What happens at an arraignment hearing?
After a defendant has been arrested or summoned on a criminal complaint, an
arraignment hearing is set. At arraignment, the defendant is advised of his
or her rights. In a misdemeanor case the defendant enters a plea to the alleged
offense. The pleas are:
Guilty: This is a complete admission of guilt.
No Contest: This is not an admission of guilt, but is
an admission of the truth of the facts alleged in the complaint.
The plea of no contest shall not be used against you in any later
civil or criminal proceeding.
Not Guilty: This is a denial of the charge and puts
in issue all of the essential elements of the offense.
- Not Guilty
by Reason of Insanity
Pleas of guilty or no contest are
usually disposed of the same day at arraignment with the Judge
sentencing the defendant.
In a felony case, a plea does not
need to be entered at arraignment and the case is scheduled for
a preliminary hearing before the court to determine if enough
evidence exists in the case to bind the case over for consideration
by the grand jury in Seneca County Common Pleas Court.
need a lawyer?
If you are charged with a jailable offense,
it may be wise to consult with an attorney. You have the right
to have a lawyer represent with you at all stages of the proceedings.
A lawyer can help you understand the charges against you and
the defenses you can raise. You may ask for a continuance in
your case to retain counsel.
If you are not able to employ counsel,
you may qualify for a court appointed attorney at no cost to
you. Court appointed attorneys must be requested from the judge,
and you may be asked for information regarding your income
or required to fill out paperwork justifying your request.
do no qualify for a court appointed attorney and need information
about hiring an attorney, you may contact the Seneca County Bar
Association or check the yellow pages.
I have witnesses for
my case. Do I need to have them show up for trial?
Yes. Witnesses play an integral role in
the criminal justice system and are needed to corroborate testimony
or to give testimony as to acts that occurred in their presence.
Witnesses are usually issued a subpoena to appear in court
on a case. A subpoena compels the witness to appear in court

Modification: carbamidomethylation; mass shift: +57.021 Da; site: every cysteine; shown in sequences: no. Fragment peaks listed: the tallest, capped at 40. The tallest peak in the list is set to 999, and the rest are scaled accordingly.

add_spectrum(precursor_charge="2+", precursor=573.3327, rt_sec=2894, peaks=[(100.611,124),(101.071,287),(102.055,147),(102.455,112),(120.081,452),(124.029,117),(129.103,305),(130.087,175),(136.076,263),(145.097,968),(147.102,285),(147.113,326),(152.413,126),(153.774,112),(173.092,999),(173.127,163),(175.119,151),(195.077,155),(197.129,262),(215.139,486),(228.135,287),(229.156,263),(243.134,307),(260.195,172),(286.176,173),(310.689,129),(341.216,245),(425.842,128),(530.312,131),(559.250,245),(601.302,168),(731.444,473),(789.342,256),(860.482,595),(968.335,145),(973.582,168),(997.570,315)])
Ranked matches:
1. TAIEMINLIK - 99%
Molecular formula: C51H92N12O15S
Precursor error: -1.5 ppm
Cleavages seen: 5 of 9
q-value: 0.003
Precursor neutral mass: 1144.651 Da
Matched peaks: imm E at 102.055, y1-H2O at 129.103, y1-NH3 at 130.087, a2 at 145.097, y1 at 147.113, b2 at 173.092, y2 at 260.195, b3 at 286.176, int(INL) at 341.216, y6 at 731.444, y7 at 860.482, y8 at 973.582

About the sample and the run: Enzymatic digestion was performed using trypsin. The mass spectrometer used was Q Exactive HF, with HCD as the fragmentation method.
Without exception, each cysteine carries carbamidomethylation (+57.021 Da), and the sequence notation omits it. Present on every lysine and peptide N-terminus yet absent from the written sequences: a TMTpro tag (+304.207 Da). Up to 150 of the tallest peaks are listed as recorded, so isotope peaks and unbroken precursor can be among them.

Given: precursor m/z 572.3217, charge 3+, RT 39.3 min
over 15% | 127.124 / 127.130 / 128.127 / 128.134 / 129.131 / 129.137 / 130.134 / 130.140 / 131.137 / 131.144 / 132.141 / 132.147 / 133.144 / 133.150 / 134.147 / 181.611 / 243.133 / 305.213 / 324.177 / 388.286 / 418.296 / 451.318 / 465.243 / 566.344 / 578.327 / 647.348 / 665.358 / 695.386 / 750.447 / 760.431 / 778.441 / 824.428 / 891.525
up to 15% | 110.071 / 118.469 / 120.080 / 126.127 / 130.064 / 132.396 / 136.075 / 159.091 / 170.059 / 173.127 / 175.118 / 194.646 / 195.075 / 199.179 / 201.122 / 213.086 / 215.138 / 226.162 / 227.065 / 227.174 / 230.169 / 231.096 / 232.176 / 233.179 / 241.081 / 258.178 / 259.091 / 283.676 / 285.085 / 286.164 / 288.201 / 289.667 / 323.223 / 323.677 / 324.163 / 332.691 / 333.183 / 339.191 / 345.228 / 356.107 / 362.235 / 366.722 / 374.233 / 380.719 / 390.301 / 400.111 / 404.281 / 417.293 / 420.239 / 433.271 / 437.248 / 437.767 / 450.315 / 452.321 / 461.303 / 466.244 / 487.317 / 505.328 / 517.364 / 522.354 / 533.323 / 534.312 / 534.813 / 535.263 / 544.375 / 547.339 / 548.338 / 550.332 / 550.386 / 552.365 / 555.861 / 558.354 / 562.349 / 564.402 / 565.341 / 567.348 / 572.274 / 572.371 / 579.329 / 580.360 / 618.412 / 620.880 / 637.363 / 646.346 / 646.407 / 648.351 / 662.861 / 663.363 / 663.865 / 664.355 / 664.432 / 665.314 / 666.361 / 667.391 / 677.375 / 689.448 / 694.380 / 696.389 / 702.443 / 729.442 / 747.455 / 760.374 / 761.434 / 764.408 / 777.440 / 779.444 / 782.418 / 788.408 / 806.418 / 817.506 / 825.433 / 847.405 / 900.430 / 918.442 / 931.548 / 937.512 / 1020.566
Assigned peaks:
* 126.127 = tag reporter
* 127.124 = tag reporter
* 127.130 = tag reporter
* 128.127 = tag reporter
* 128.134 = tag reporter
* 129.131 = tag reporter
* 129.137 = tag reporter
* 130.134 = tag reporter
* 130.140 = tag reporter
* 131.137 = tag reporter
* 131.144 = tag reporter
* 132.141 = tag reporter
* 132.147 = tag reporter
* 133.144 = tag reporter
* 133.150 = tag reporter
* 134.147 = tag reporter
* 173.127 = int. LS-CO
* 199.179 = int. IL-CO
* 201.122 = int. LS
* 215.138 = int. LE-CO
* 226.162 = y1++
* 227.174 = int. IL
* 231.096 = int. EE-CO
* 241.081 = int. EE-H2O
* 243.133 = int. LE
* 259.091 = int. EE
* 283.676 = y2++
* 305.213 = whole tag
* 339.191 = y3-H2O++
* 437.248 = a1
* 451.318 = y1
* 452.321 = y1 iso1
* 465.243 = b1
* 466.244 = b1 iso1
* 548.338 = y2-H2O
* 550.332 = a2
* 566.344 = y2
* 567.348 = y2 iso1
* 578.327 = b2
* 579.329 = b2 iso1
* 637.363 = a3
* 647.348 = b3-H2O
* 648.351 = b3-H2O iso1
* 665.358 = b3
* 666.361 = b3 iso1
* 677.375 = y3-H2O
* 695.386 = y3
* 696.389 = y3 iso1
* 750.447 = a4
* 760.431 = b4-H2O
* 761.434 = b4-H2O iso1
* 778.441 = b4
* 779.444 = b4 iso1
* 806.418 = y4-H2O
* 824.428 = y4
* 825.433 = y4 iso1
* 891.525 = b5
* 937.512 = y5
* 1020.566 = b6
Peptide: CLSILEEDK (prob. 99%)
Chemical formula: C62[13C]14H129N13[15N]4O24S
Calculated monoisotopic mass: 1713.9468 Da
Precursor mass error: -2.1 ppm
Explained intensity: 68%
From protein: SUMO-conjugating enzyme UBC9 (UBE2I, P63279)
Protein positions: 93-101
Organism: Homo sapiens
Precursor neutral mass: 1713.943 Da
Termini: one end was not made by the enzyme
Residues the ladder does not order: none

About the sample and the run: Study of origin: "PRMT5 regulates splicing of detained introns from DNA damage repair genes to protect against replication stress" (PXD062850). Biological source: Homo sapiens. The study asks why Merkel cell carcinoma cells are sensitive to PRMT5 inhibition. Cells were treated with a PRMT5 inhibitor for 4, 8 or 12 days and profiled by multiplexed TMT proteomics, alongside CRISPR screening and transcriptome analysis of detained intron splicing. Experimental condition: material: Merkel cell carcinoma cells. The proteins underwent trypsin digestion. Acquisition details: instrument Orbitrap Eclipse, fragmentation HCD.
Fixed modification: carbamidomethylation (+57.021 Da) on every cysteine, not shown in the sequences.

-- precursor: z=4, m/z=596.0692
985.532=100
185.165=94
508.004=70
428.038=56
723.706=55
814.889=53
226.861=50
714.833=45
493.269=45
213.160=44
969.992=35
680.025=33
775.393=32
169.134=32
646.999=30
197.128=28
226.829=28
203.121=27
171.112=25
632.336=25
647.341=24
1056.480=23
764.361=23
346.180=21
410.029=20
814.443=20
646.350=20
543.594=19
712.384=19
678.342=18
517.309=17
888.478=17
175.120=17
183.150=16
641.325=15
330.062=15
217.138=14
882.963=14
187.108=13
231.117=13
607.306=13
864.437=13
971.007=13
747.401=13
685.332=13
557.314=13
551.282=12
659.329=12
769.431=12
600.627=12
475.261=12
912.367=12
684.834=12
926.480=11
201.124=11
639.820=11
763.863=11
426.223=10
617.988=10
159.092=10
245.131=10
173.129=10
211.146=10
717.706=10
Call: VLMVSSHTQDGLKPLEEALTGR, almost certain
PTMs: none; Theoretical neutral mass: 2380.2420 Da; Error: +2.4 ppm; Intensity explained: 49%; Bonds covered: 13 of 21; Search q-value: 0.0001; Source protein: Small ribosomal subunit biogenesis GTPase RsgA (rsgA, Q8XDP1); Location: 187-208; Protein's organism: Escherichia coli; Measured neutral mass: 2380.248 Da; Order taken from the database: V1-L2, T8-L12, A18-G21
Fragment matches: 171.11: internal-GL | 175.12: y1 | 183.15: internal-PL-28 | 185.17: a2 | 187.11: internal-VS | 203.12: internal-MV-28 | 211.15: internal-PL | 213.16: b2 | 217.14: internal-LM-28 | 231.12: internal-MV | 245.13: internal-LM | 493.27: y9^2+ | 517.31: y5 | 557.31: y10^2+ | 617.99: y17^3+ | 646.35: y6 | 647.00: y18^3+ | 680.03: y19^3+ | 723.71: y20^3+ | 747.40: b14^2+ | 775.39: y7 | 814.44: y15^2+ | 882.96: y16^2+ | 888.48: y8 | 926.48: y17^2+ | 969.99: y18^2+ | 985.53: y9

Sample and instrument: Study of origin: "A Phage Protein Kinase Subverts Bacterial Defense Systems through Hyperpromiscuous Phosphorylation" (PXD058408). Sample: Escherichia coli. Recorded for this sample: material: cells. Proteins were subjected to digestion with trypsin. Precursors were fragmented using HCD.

and give testimony. Failure to honor a subpoena (appear in
court) may result in the court issuing a contempt warrant for
the arrest of the witness.
When arriving at the court, please
check in with the clerk’s
office. If you have special concerns as a witness, please bring
these to the bailiff's attention and he will attempt to assist
you. After the case is heard the court will excuse you. If you
are in need of proof that you were present in court, the clerk’s
office will provide you with a letter.
What occurs during the
With a plea of not guilty in a misdemeanor case, the case is
scheduled for trial. The trial is either a bench trial or a jury
trial. In a bench trial the case is tried and presented to the
Judge to determine guilt or innocence. In a Jury Trial the case
is tried and presented to a jury of peers from the community
to determine guilt or innocence. Trials proceed in the following
Opening Statements: Both sides of the
case give statements as to the evidence and testimony they will
be presenting during the trial. Opening statements are not evidence.
Case-in-Chief: The prosecutor will call witnesses and
present evidence in the case. The prosecutor will ask questions
of the witness and the court will then allow the defense
to cross-examine the witness. The defense may question the
witness and enter evidence as to this witness' testimony.
The prosecutor may then ask follow-up questions in redirect
examination of the witness. When the prosecutor is finished
with this process for all witnesses, the prosecutor rests
Defense Case-in-Chief: The
defendant presents their case in the same manner as the prosecutor
did above or the defendant may choose not to present a case
or testify. The defendant would then rest.
Arguments: Both parties may give brief closing statements
designed to help the court make its decision in the case.
decides the sentence?
If the defendant is found guilty in a case, the Judge then
decides what sentence is appropriate. This may include
time in jail, fines, probation or other sanctions.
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